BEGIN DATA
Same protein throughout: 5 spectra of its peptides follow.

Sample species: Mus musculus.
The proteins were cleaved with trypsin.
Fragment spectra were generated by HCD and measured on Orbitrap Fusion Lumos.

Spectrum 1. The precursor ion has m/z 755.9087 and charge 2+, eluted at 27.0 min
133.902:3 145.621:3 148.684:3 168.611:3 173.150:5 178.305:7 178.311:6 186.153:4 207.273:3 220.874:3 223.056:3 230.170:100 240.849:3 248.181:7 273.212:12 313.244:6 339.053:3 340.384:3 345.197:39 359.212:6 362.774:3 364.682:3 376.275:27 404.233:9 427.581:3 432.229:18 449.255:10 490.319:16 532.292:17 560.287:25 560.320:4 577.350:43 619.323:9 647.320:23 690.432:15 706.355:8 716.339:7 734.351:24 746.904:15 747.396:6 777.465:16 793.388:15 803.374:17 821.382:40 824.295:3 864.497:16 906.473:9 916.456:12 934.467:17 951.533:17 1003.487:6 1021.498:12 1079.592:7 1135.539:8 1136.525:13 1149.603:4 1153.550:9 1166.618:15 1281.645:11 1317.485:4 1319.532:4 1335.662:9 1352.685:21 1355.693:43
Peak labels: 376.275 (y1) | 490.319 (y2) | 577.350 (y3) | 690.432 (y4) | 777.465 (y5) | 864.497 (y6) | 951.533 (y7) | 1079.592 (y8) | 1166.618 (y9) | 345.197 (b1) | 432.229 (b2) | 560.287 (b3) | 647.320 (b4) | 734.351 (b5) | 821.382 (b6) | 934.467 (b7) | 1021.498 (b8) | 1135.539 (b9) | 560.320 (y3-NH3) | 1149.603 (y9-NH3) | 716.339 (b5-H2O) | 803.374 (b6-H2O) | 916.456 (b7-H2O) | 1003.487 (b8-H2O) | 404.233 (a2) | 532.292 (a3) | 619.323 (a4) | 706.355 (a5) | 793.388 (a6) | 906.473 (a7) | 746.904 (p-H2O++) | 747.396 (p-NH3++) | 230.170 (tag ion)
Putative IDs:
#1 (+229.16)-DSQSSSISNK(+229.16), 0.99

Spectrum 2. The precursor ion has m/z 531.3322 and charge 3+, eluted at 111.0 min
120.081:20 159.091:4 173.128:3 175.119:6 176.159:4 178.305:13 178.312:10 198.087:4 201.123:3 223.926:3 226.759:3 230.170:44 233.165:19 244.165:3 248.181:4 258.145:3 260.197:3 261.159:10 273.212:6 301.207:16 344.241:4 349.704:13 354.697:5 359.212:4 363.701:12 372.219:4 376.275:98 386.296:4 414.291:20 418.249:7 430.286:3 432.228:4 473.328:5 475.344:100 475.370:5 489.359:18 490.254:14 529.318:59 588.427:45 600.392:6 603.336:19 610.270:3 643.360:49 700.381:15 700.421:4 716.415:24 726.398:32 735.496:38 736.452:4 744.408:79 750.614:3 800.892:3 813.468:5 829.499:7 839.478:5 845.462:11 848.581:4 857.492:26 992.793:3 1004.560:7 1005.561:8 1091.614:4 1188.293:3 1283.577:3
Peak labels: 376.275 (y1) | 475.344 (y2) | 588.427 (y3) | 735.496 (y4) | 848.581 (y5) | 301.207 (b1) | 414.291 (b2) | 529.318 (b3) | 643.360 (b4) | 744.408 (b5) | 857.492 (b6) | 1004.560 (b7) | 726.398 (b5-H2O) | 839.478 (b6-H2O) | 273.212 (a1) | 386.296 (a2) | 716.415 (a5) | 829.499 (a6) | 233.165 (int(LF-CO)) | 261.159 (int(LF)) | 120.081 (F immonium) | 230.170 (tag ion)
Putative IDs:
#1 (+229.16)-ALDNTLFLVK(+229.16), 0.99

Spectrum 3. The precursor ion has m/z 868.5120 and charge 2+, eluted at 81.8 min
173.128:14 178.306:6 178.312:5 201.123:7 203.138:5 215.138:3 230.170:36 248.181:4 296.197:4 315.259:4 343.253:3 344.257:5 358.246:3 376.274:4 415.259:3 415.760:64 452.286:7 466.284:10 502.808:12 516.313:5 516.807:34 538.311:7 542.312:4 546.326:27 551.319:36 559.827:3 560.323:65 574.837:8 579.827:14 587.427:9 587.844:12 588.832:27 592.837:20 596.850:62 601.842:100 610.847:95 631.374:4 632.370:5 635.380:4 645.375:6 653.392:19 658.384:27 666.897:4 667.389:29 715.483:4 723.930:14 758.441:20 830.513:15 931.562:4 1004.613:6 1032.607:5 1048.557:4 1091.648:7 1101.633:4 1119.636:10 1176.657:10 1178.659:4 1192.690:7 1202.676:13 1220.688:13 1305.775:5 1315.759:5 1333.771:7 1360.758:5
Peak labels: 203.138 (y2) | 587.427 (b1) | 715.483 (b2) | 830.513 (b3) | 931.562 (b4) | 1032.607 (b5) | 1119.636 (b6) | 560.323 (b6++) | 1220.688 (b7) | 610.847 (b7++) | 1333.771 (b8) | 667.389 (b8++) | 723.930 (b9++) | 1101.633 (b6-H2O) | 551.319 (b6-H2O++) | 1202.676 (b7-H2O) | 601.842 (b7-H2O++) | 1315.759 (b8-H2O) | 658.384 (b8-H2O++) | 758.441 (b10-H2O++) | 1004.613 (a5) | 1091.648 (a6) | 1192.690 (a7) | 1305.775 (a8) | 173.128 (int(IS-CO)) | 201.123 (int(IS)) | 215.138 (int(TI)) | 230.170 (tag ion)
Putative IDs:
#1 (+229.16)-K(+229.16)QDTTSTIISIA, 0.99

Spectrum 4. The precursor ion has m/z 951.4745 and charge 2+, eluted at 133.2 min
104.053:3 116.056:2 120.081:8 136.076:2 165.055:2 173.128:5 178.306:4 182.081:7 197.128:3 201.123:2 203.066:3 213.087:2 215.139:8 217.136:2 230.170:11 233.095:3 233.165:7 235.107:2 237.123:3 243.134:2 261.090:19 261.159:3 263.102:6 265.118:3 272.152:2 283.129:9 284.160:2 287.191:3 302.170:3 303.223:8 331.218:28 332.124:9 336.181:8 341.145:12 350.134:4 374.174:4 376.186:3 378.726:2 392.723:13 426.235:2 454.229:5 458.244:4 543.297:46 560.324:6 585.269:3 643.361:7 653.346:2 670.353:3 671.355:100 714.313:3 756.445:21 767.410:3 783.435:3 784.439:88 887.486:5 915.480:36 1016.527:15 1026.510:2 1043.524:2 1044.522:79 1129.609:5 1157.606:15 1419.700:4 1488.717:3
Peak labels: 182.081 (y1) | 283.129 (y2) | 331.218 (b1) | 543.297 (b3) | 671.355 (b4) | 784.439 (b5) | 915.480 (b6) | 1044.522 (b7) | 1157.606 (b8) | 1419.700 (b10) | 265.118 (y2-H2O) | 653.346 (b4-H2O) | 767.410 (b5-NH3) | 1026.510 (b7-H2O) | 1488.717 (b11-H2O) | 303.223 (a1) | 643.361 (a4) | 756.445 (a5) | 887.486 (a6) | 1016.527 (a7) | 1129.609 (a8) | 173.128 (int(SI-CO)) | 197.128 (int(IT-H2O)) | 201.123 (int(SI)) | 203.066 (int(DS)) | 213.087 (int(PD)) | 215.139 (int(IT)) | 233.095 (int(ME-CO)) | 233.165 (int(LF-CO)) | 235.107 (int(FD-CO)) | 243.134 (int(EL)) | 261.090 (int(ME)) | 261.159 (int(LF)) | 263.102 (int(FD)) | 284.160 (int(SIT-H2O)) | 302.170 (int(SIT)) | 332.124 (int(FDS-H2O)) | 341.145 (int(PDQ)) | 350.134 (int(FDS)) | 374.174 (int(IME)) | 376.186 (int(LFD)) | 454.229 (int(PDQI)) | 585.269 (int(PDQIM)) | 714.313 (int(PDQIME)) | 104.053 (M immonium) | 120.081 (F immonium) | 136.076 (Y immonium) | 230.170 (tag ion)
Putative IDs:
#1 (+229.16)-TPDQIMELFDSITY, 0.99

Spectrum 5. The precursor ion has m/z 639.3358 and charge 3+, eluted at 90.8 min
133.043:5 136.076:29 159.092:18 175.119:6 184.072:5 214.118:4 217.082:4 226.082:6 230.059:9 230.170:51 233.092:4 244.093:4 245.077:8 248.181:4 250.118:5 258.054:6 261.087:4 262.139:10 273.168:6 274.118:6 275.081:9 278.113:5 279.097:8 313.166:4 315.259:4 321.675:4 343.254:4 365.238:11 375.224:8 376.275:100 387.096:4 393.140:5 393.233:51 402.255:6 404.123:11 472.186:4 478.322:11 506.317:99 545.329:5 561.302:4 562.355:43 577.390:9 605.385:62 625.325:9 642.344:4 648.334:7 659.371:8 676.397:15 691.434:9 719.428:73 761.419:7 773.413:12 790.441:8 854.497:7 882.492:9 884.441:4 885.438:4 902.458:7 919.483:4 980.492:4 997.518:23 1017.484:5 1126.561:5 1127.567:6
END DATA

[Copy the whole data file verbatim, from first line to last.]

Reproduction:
Same protein throughout: 5 spectra of its peptides follow.

Sample species: Mus musculus.
The proteins were cleaved with trypsin.
Fragment spectra were generated by HCD and measured on Orbitrap Fusion Lumos.

Spectrum 1. The precursor ion has m/z 755.9087 and charge 2+, eluted at 27.0 min
133.902:3 145.621:3 148.684:3 168.611:3 173.150:5 178.305:7 178.311:6 186.153:4 207.273:3 220.874:3 223.056:3 230.170:100 240.849:3 248.181:7 273.212:12 313.244:6 339.053:3 340.384:3 345.197:39 359.212:6 362.774:3 364.682:3 376.275:27 404.233:9 427.581:3 432.229:18 449.255:10 490.319:16 532.292:17 560.287:25 560.320:4 577.350:43 619.323:9 647.320:23 690.432:15 706.355:8 716.339:7 734.351:24 746.904:15 747.396:6 777.465:16 793.388:15 803.374:17 821.382:40 824.295:3 864.497:16 906.473:9 916.456:12 934.467:17 951.533:17 1003.487:6 1021.498:12 1079.592:7 1135.539:8 1136.525:13 1149.603:4 1153.550:9 1166.618:15 1281.645:11 1317.485:4 1319.532:4 1335.662:9 1352.685:21 1355.693:43
Peak labels: 376.275 (y1) | 490.319 (y2) | 577.350 (y3) | 690.432 (y4) | 777.465 (y5) | 864.497 (y6) | 951.533 (y7) | 1079.592 (y8) | 1166.618 (y9) | 345.197 (b1) | 432.229 (b2) | 560.287 (b3) | 647.320 (b4) | 734.351 (b5) | 821.382 (b6) | 934.467 (b7) | 1021.498 (b8) | 1135.539 (b9) | 560.320 (y3-NH3) | 1149.603 (y9-NH3) | 716.339 (b5-H2O) | 803.374 (b6-H2O) | 916.456 (b7-H2O) | 1003.487 (b8-H2O) | 404.233 (a2) | 532.292 (a3) | 619.323 (a4) | 706.355 (a5) | 793.388 (a6) | 906.473 (a7) | 746.904 (p-H2O++) | 747.396 (p-NH3++) | 230.170 (tag ion)
Putative IDs:
#1 (+229.16)-DSQSSSISNK(+229.16), 0.99

Spectrum 2. The precursor ion has m/z 531.3322 and charge 3+, eluted at 111.0 min
120.081:20 159.091:4 173.128:3 175.119:6 176.159:4 178.305:13 178.312:10 198.087:4 201.123:3 223.926:3 226.759:3 230.170:44 233.165:19 244.165:3 248.181:4 258.145:3 260.197:3 261.159:10 273.212:6 301.207:16 344.241:4 349.704:13 354.697:5 359.212:4 363.701:12 372.219:4 376.275:98 386.296:4 414.291:20 418.249:7 430.286:3 432.228:4 473.328:5 475.344:100 475.370:5 489.359:18 490.254:14 529.318:59 588.427:45 600.392:6 603.336:19 610.270:3 643.360:49 700.381:15 700.421:4 716.415:24 726.398:32 735.496:38 736.452:4 744.408:79 750.614:3 800.892:3 813.468:5 829.499:7 839.478:5 845.462:11 848.581:4 857.492:26 992.793:3 1004.560:7 1005.561:8 1091.614:4 1188.293:3 1283.577:3
Peak labels: 376.275 (y1) | 475.344 (y2) | 588.427 (y3) | 735.496 (y4) | 848.581 (y5) | 301.207 (b1) | 414.291 (b2) | 529.318 (b3) | 643.360 (b4) | 744.408 (b5) | 857.492 (b6) | 1004.560 (b7) | 726.398 (b5-H2O) | 839.478 (b6-H2O) | 273.212 (a1) | 386.296 (a2) | 716.415 (a5) | 829.499 (a6) | 233.165 (int(LF-CO)) | 261.159 (int(LF)) | 120.081 (F immonium) | 230.170 (tag ion)
Putative IDs:
#1 (+229.16)-ALDNTLFLVK(+229.16), 0.99

Spectrum 3. The precursor ion has m/z 868.5120 and charge 2+, eluted at 81.8 min
173.128:14 178.306:6 178.312:5 201.123:7 203.138:5 215.138:3 230.170:36 248.181:4 296.197:4 315.259:4 343.253:3 344.257:5 358.246:3 376.274:4 415.259:3 415.760:64 452.286:7 466.284:10 502.808:12 516.313:5 516.807:34 538.311:7 542.312:4 546.326:27 551.319:36 559.827:3 560.323:65 574.837:8 579.827:14 587.427:9 587.844:12 588.832:27 592.837:20 596.850:62 601.842:100 610.847:95 631.374:4 632.370:5 635.380:4 645.375:6 653.392:19 658.384:27 666.897:4 667.389:29 715.483:4 723.930:14 758.441:20 830.513:15 931.562:4 1004.613:6 1032.607:5 1048.557:4 1091.648:7 1101.633:4 1119.636:10 1176.657:10 1178.659:4 1192.690:7 1202.676:13 1220.688:13 1305.775:5 1315.759:5 1333.771:7 1360.758:5
Peak labels: 203.138 (y2) | 587.427 (b1) | 715.483 (b2) | 830.513 (b3) | 931.562 (b4) | 1032.607 (b5) | 1119.636 (b6) | 560.323 (b6++) | 1220.688 (b7) | 610.847 (b7++) | 1333.771 (b8) | 667.389 (b8++) | 723.930 (b9++) | 1101.633 (b6-H2O) | 551.319 (b6-H2O++) | 1202.676 (b7-H2O) | 601.842 (b7-H2O++) | 1315.759 (b8-H2O) | 658.384 (b8-H2O++) | 758.441 (b10-H2O++) | 1004.613 (a5) | 1091.648 (a6) | 1192.690 (a7) | 1305.775 (a8) | 173.128 (int(IS-CO)) | 201.123 (int(IS)) | 215.138 (int(TI)) | 230.170 (tag ion)
Putative IDs:
#1 (+229.16)-K(+229.16)QDTTSTIISIA, 0.99

Spectrum 4. The precursor ion has m/z 951.4745 and charge 2+, eluted at 133.2 min
104.053:3 116.056:2 120.081:8 136.076:2 165.055:2 173.128:5 178.306:4 182.081:7 197.128:3 201.123:2 203.066:3 213.087:2 215.139:8 217.136:2 230.170:11 233.095:3 233.165:7 235.107:2 237.123:3 243.134:2 261.090:19 261.159:3 263.102:6 265.118:3 272.152:2 283.129:9 284.160:2 287.191:3 302.170:3 303.223:8 331.218:28 332.124:9 336.181:8 341.145:12 350.134:4 374.174:4 376.186:3 378.726:2 392.723:13 426.235:2 454.229:5 458.244:4 543.297:46 560.324:6 585.269:3 643.361:7 653.346:2 670.353:3 671.355:100 714.313:3 756.445:21 767.410:3 783.435:3 784.439:88 887.486:5 915.480:36 1016.527:15 1026.510:2 1043.524:2 1044.522:79 1129.609:5 1157.606:15 1419.700:4 1488.717:3
Peak labels: 182.081 (y1) | 283.129 (y2) | 331.218 (b1) | 543.297 (b3) | 671.355 (b4) | 784.439 (b5) | 915.480 (b6) | 1044.522 (b7) | 1157.606 (b8) | 1419.700 (b10) | 265.118 (y2-H2O) | 653.346 (b4-H2O) | 767.410 (b5-NH3) | 1026.510 (b7-H2O) | 1488.717 (b11-H2O) | 303.223 (a1) | 643.361 (a4) | 756.445 (a5) | 887.486 (a6) | 1016.527 (a7) | 1129.609 (a8) | 173.128 (int(SI-CO)) | 197.128 (int(IT-H2O)) | 201.123 (int(SI)) | 203.066 (int(DS)) | 213.087 (int(PD)) | 215.139 (int(IT)) | 233.095 (int(ME-CO)) | 233.165 (int(LF-CO)) | 235.107 (int(FD-CO)) | 243.134 (int(EL)) | 261.090 (int(ME)) | 261.159 (int(LF)) | 263.102 (int(FD)) | 284.160 (int(SIT-H2O)) | 302.170 (int(SIT)) | 332.124 (int(FDS-H2O)) | 341.145 (int(PDQ)) | 350.134 (int(FDS)) | 374.174 (int(IME)) | 376.186 (int(LFD)) | 454.229 (int(PDQI)) | 585.269 (int(PDQIM)) | 714.313 (int(PDQIME)) | 104.053 (M immonium) | 120.081 (F immonium) | 136.076 (Y immonium) | 230.170 (tag ion)
Putative IDs:
#1 (+229.16)-TPDQIMELFDSITY, 0.99

Spectrum 5. The precursor ion has m/z 639.3358 and charge 3+, eluted at 90.8 min
133.043:5 136.076:29 159.092:18 175.119:6 184.072:5 214.118:4 217.082:4 226.082:6 230.059:9 230.170:51 233.092:4 244.093:4 245.077:8 248.181:4 250.118:5 258.054:6 261.087:4 262.139:10 273.168:6 274.118:6 275.081:9 278.113:5 279.097:8 313.166:4 315.259:4 321.675:4 343.254:4 365.238:11 375.224:8 376.275:100 387.096:4 393.140:5 393.233:51 402.255:6 404.123:11 472.186:4 478.322:11 506.317:99 545.329:5 561.302:4 562.355:43 577.390:9 605.385:62 625.325:9 642.344:4 648.334:7 659.371:8 676.397:15 691.434:9 719.428:73 761.419:7 773.413:12 790.441:8 854.497:7 882.492:9 884.441:4 885.438:4 902.458:7 919.483:4 980.492:4 997.518:23 1017.484:5 1126.561:5 1127.567:6